Reclining in the lounge of the Galápagos Master liveaboard on the first night of an excursion through one of the world’s most lauded dive destinations, I expected the briefing to be an impromptu infomercial about how the 19 islands are the best place to see almost any sought-after pelagic animal. What unfolded next was a bit unexpected.
“There are better places in the world to see whale sharks,” said the divemaster, Juan Carlos, clicking to a slide of an open-mouthed gargantuan on the flatscreen. “There are better places to see manta rays.”
“Better places to see hammerhead sharks,” he added a few slides later. “Better places for mola molas.”
At this point, I’m getting a bit nervous. Should I have bought a ticket to a niche destination to photograph only one of these subjects? But then he clicks to another slide—one with a collage of sea lions, penguins, schooling hammerheads, eagle rays, and dozens of other animals.
And it’s his next words that remind me why I’ve come: “But, the Galápagos has them all—and more.”
While underwater photography travel has branched into niche dive destinations known for only a single species, the Galápagos stands out from the pack by delivering dozens of prized subjects, frequently on just one dive. What’s more, the Galápagos has so many sights that can be found nowhere else: Endemic species of penguins and marine iguanas are just two of the species native to the Galápagos that fill the dreams of even the most traveled underwater photographers.
Schooling hammerhead sharks are a big draw for the Galápagos, but unique subjects like penguins, iguanas and flightless cormorants delight underwater photographers, too.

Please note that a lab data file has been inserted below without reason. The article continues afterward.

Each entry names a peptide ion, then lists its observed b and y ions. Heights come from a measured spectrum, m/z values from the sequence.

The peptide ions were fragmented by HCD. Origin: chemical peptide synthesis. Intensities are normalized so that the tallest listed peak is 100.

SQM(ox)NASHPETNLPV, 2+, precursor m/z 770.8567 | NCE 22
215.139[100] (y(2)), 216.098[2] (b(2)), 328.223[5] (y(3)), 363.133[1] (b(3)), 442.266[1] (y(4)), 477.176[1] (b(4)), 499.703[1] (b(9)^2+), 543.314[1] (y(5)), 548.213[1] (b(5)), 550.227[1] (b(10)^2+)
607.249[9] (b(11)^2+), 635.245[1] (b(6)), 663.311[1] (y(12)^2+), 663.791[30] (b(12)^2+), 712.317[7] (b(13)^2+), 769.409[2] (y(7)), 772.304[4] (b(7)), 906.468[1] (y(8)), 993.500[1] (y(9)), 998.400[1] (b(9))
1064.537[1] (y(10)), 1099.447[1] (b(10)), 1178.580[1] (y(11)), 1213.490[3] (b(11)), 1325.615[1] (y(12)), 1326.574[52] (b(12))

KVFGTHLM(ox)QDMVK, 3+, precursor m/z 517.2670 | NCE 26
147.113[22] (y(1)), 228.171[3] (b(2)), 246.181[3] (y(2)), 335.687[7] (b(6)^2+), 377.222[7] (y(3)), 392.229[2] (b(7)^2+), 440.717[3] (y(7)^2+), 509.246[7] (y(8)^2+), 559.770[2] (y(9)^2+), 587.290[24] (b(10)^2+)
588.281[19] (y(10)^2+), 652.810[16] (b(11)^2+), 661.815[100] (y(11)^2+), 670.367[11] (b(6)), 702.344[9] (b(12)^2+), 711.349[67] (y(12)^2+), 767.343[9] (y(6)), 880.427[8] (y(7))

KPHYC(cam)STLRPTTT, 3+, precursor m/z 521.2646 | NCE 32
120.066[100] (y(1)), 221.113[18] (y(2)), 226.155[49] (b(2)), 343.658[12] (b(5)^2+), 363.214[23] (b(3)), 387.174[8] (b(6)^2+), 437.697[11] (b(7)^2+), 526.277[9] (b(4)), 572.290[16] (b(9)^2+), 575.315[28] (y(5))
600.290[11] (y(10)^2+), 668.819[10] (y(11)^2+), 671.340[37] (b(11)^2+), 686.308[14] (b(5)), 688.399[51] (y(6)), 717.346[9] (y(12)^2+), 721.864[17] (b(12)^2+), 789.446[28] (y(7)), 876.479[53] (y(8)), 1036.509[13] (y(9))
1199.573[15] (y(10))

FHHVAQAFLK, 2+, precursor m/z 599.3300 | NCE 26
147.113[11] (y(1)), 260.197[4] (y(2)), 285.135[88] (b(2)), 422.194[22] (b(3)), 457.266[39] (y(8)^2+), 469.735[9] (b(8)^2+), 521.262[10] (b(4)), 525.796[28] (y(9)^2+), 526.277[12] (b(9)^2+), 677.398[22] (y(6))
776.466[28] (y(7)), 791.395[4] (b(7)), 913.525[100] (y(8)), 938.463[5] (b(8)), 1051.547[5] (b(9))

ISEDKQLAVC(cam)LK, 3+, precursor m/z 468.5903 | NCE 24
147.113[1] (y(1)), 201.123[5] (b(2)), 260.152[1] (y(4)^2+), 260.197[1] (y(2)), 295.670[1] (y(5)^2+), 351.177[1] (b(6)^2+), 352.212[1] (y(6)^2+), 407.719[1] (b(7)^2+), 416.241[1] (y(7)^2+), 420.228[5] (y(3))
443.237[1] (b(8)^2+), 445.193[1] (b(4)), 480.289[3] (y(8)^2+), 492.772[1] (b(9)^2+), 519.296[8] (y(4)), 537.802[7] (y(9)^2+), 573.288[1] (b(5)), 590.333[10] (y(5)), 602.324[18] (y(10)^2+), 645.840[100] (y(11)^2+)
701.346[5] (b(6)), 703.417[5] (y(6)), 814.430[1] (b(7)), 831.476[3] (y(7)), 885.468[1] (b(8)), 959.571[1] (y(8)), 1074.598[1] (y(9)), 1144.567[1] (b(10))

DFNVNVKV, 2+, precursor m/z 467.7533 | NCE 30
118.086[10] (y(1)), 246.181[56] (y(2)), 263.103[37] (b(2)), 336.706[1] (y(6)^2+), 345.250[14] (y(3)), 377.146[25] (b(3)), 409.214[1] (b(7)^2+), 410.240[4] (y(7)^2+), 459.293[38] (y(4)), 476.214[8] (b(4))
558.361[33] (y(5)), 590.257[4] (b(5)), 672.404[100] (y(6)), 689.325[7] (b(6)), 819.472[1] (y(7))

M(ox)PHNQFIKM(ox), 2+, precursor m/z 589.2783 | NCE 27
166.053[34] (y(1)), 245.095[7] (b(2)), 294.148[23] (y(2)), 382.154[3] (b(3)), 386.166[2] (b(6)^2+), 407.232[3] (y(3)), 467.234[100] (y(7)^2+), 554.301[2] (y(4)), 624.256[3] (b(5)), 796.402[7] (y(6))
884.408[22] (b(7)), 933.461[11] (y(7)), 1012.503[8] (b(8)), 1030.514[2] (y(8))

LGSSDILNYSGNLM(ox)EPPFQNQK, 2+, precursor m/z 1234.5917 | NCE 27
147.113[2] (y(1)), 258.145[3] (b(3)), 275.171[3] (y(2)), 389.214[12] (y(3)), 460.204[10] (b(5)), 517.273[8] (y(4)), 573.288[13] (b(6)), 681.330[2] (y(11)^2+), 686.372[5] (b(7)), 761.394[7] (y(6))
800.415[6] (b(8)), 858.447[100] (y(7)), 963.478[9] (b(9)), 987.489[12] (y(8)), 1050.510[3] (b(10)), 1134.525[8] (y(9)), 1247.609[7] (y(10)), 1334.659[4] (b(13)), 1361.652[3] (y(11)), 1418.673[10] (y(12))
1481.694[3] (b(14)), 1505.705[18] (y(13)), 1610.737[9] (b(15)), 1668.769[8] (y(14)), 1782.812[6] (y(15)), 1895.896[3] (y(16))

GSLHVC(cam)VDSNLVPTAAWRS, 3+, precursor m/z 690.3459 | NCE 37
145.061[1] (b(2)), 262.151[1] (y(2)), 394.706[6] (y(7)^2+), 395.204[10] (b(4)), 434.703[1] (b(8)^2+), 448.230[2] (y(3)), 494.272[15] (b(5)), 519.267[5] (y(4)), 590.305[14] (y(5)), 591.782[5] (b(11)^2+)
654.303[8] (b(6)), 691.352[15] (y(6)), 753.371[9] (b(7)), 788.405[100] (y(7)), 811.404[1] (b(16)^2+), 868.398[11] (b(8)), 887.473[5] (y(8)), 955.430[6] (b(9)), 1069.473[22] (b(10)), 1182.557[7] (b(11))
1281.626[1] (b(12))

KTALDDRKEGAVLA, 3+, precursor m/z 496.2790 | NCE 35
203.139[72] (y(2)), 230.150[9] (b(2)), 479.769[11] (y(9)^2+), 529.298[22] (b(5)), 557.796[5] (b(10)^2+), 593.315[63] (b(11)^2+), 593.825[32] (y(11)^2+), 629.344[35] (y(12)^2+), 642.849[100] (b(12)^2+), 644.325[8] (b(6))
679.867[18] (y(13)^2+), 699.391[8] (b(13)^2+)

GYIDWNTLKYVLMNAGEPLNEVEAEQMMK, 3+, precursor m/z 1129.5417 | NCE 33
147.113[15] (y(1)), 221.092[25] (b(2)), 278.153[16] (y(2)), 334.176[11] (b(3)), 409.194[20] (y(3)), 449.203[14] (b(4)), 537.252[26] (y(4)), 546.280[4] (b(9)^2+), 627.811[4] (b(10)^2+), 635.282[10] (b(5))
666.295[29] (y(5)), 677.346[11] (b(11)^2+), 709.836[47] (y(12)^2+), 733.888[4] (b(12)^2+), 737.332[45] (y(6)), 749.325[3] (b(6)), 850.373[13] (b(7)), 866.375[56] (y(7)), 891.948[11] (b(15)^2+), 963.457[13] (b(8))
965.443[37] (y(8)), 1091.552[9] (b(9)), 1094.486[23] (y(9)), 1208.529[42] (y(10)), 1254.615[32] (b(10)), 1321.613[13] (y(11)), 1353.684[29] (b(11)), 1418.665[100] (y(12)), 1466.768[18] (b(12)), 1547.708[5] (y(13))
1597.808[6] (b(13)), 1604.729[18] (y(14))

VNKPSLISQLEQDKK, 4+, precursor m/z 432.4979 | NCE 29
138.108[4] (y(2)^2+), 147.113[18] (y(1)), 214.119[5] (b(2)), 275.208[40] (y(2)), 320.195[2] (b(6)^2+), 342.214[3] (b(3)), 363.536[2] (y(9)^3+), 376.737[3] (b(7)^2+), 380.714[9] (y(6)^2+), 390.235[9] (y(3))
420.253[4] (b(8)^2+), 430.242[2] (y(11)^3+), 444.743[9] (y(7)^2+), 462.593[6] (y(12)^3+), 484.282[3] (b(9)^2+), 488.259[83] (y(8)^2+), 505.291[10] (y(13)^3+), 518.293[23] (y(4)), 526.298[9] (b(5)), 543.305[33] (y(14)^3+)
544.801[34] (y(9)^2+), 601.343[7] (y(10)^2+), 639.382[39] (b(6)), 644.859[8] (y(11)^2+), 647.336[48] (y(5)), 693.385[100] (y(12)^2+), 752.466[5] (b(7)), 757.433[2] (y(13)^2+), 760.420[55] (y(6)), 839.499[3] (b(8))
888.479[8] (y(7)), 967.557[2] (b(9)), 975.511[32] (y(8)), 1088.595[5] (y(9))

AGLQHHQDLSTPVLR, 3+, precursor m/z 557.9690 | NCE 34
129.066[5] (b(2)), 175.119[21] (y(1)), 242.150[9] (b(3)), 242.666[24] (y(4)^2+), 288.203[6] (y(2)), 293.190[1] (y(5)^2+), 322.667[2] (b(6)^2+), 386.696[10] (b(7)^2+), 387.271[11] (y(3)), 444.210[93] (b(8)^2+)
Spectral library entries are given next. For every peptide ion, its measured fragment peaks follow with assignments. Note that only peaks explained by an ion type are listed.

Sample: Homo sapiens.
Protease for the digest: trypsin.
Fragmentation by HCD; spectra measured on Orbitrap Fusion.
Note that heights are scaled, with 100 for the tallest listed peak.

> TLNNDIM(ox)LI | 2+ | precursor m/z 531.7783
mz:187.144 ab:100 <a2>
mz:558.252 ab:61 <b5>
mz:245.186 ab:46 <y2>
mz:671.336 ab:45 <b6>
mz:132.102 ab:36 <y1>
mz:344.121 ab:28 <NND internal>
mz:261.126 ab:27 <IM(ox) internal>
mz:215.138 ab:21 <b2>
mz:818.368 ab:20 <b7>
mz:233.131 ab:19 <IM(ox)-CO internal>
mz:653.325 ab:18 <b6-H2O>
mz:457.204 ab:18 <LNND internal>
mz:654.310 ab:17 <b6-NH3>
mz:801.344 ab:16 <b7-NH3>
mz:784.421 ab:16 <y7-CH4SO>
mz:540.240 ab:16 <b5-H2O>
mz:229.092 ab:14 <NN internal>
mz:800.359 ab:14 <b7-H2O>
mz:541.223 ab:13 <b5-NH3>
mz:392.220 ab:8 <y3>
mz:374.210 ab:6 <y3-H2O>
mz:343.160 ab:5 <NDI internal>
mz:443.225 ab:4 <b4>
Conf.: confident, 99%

Galápagos Diving Made Easy (and Luxurious) on the Master Liveaboard
Looking at a map, the Galápagos appears to be the epicenter of water movement in the Pacific Ocean, with six major current systems arriving around the islands during different portions of the year. And as we learn in that first diving briefing, without the current there’s not nearly as much life.
The Galápagos penguin feeds on the upwelling brought by the Cromwell Current. Hammerhead sharks stay toasty in the warm water brought by the Panama Current. And endemic marine iguanas rafted their way from South America hitchhiking on the Peruvian Coastal Current. In the Galápagos, currents are a fact of life.
But the Galápagos isn’t just for the pros or BBC filmmakers anymore. The Galápagos Master liveaboard caters to all levels of divers, whether you’ve spent more time on a boat than at home or haven’t gotten wet in years. It’s a trend Juan Carlos is seeing increasingly—intermediate level and infrequent divers visiting the Galápagos.
The Galápagos Master features eight cabins, hosting a maximum of 16 divers per trip